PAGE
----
Tuesday, July 9, 2013
The New Jersey Supreme Court issued an important just compensation decision yesterday in Borough of Harvey Cedars v. Karan, No. 070512 (N.J., July 8, 2013).
In this case, the borough condemned part of the Karan's beachfront residential property to construct 22-foot high dunes to serve as a barrier against storm tides. All parties agreed that the Karans' were entitled to just compensation - the case turned on what evidence should be admitted in determining that just compensation.
At trial, the court allowed the Karans' evidence relating to lost value due to the dunes obstructing their "oceanfront vista." The trial court denied, however, the borough's evidence relating to the enhanced value for the Karans' property attributed to the added storm protection afforded by the dunes. In the trial court's view, the storm protection constituted a general benefit. The issue before the court was whether or not the cost incurred by the Karans, the part taken plus damages to the remainder, should be offset to the benefit the Karans might receive from dune project.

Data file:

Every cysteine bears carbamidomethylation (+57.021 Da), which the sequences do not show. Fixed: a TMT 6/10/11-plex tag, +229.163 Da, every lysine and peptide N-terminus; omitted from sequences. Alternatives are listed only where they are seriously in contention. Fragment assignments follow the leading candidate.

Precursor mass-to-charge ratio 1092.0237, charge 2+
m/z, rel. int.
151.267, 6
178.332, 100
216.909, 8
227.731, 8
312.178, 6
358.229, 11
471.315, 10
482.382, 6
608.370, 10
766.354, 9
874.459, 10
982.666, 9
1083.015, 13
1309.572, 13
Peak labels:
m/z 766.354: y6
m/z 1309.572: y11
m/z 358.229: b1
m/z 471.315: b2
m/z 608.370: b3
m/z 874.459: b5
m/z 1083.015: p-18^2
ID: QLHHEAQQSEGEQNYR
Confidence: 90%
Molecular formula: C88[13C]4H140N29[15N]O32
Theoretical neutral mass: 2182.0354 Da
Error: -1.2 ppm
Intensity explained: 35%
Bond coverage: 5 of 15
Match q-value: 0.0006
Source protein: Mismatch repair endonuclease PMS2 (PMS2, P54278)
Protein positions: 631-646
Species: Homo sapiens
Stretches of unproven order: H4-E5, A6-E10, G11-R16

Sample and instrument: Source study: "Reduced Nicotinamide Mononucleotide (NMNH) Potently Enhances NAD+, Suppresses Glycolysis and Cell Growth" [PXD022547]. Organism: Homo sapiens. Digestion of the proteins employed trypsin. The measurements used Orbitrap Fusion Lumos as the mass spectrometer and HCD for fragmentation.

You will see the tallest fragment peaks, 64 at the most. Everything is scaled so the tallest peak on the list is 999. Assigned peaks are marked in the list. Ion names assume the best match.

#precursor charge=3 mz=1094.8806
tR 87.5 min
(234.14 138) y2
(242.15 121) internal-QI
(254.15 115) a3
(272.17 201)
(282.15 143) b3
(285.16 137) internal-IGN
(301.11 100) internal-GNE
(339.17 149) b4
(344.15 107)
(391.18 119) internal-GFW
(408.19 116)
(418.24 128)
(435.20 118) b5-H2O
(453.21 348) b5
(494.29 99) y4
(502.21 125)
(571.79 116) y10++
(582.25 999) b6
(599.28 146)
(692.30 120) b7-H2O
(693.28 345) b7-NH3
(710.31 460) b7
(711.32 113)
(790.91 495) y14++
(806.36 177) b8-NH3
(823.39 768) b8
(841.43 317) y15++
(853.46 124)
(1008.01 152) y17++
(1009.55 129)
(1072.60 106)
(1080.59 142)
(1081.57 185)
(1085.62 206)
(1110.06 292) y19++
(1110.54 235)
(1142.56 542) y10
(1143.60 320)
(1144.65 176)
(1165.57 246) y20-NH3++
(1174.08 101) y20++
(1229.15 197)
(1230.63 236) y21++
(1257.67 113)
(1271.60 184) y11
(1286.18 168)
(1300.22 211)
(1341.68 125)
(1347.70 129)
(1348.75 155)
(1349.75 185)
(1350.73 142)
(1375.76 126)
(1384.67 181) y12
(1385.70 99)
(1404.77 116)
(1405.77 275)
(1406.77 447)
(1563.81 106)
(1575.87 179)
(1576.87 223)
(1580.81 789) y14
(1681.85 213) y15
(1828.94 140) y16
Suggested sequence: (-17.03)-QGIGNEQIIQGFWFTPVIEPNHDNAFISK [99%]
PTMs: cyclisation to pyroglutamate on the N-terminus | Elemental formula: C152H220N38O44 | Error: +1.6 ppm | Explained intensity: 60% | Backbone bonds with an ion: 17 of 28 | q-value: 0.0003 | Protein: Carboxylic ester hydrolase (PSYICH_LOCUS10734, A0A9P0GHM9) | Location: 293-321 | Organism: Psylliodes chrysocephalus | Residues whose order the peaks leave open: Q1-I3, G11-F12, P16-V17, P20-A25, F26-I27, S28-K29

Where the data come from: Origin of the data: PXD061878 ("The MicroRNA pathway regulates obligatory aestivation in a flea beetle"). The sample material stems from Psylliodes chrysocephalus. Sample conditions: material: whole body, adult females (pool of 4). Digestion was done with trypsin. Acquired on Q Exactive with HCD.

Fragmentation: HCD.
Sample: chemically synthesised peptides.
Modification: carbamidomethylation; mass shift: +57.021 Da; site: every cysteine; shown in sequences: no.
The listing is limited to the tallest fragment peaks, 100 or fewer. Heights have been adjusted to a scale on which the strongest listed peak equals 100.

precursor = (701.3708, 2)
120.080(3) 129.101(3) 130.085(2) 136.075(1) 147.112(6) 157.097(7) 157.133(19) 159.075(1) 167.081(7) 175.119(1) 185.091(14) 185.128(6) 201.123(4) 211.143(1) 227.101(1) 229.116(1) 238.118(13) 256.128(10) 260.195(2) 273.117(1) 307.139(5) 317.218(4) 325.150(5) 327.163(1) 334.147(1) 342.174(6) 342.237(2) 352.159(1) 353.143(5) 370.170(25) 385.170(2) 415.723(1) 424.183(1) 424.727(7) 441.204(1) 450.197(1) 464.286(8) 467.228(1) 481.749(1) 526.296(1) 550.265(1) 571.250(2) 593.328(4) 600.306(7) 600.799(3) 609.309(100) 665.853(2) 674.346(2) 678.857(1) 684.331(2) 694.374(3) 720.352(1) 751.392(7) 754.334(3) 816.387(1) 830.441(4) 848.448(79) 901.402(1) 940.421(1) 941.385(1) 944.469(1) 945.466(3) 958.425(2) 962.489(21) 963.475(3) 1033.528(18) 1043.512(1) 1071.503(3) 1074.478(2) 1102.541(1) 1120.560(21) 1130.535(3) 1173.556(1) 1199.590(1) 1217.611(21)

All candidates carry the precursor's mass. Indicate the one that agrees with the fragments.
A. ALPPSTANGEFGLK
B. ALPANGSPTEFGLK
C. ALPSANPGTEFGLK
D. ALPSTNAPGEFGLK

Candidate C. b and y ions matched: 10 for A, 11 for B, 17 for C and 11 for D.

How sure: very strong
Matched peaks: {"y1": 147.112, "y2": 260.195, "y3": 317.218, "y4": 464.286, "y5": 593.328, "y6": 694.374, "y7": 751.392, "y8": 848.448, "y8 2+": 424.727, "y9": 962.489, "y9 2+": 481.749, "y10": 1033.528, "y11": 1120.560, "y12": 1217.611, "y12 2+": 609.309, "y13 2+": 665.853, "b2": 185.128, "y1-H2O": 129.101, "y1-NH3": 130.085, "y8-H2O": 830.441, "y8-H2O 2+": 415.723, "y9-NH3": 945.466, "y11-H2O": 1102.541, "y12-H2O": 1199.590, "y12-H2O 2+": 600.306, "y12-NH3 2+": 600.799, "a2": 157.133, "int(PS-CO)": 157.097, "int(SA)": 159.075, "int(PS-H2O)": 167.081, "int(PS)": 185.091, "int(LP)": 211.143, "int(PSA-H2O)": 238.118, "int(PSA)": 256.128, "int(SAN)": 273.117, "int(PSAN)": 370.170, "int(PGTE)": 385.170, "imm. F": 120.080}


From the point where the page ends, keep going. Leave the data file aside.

The Supreme Court reversed the trial court. The court rejected the 19th century general benefits/special benefits dichotomy to hold that "just compensation should be based on non-conjectural and quantifiable benefits, benefits that are capable of reasonable calculation at the time of the taking." The trial court erred, according to the opinion, but allowing the jury to hear evidence relating to the lost value due to the dunes, but not evidence relating to increased storm protection that would potentially enhance value.
This opinion, issued unanimously, is a lengthy and detailed one and includes some history about just compensation law and the general damages/special damages rule. We cover this issue in my Damages course so I will be incorpating either this case or the concepts this fall semester.